“The world escaped an EMP catastrophe,” said Henry Cooper, who led strategic arms negotiations with the Soviet Union under President Reagan, and who now heads High Frontier, a group pushing for missile defense.
“There had been a near miss about two weeks ago, a Carrington-class coronal mass ejection crossed the orbit of the Earth and basically just missed us,” said Peter Vincent Pry, who served on the Congressional EMP Threat Commission from 2001-2008.
And very few people have heard of it, but we had another one just last month…
A huge magnetic filament shot out of the sun Monday, sending shockwaves racing at 1.7 million miles per hour and a brief roar of static through shortwave radios across the planet. And with a geomagnetic storm causing Northern Lights to dance across the Canadian border and into North America, the sun is clearly acting up.
According to a report on Spaceweather.com, Monday’s massive blast shot off the sun and into space, away from our planet, so it didn’t have the same effect on radio signals, power grids and communication satellites that an Earth-facing eruption would have.
So what is going to happen when one of these things finally hits us?
Well, basically it will be a technological Armageddon. The following is a brief excerpt from one of my previous articles…
An electromagnetic pulse can range from a minor inconvenience to a civilization-killing event. It just depends on how powerful it is. But in the worst case scenario, we could be facing a situation where our electrical grids have been fried, there is no heat for our homes, our computers don’t work, the Internet does not work, our cell phones do not work, there are no more banking records, nobody can use credit cards anymore, hospitals are unable to function, nobody can pump gas, and supermarkets cannot operate because there is no power and no refrigeration. Basically, we would witness the complete and total collapse of the economy. According to a government commission that looked into these things, approximately two-thirds of the U.S. population would die from starvation, disease and societal chaos within one year of a massive EMP attack. It would be a disaster unlike anything we have ever seen before in U.S. history.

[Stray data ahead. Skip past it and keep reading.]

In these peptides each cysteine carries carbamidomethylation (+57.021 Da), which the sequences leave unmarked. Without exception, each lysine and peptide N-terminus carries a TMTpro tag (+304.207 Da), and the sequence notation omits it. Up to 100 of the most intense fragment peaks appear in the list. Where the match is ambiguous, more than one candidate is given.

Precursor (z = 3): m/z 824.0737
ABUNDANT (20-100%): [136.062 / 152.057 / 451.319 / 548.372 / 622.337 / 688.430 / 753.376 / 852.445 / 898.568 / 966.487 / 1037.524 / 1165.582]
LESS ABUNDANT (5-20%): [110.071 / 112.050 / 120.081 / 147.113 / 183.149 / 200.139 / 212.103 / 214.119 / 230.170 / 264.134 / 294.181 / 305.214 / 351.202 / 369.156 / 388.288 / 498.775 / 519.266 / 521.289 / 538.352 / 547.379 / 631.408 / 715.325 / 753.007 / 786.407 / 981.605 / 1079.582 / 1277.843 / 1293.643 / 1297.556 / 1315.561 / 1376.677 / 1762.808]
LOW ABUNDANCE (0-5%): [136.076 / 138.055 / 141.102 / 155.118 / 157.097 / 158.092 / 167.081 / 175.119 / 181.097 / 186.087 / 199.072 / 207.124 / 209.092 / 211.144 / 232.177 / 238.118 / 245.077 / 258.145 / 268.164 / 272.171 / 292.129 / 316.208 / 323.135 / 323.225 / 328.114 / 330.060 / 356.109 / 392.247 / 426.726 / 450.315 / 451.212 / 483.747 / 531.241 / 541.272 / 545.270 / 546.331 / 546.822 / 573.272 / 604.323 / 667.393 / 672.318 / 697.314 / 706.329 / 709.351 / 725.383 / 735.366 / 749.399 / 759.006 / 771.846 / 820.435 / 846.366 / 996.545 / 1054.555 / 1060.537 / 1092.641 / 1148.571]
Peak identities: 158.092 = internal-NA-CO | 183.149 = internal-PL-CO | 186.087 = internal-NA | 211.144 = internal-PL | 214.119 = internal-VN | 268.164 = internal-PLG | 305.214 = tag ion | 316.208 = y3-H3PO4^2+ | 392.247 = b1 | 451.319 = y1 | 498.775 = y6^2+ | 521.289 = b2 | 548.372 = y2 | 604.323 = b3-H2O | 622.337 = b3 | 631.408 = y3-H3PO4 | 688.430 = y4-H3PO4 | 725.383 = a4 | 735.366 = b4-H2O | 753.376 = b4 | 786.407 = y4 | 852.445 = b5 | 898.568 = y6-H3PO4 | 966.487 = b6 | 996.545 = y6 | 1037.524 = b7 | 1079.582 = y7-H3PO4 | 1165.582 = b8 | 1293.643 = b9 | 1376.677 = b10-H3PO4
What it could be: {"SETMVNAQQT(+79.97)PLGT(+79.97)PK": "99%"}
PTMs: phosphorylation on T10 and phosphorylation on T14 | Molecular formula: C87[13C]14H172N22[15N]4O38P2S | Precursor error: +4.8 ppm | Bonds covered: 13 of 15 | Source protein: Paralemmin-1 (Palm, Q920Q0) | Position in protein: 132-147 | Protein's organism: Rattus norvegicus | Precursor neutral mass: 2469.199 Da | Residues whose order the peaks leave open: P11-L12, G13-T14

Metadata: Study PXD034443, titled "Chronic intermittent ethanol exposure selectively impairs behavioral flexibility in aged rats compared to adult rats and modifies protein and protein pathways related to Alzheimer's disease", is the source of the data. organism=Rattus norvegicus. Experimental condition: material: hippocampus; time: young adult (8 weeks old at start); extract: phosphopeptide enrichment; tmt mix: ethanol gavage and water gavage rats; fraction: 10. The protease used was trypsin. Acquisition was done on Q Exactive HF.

Without any electrical power, our society would descend into a state of chaos very rapidly. The following is an excerpt from an article by Mac Slavo that explains some of the things that we would be likely to see in the immediate aftermath of such an event…
The first 24 – 48 hours after such an occurrence will lead to confusion among the general population as traditional news acquisition sources like television, radio and cell phone networks will be non-functional.
Within a matter of days, once people realize the power might not be coming back on and grocery store shelves start emptying, the entire system will begin to delve into chaos.
Within 30 days a mass die off will have begun as food supplies dwindle, looters and gangs turn to violent extremes, medicine can’t be restocked and water pump stations fail.
Today, our lives have been made very comfortable by technology.
But that technology could be stripped away from us in a single moment.
We should be thankful for the good things that we have, and we should not take for granted that we will always have them.
All it would take is one giant burst from the sun, and everything would change.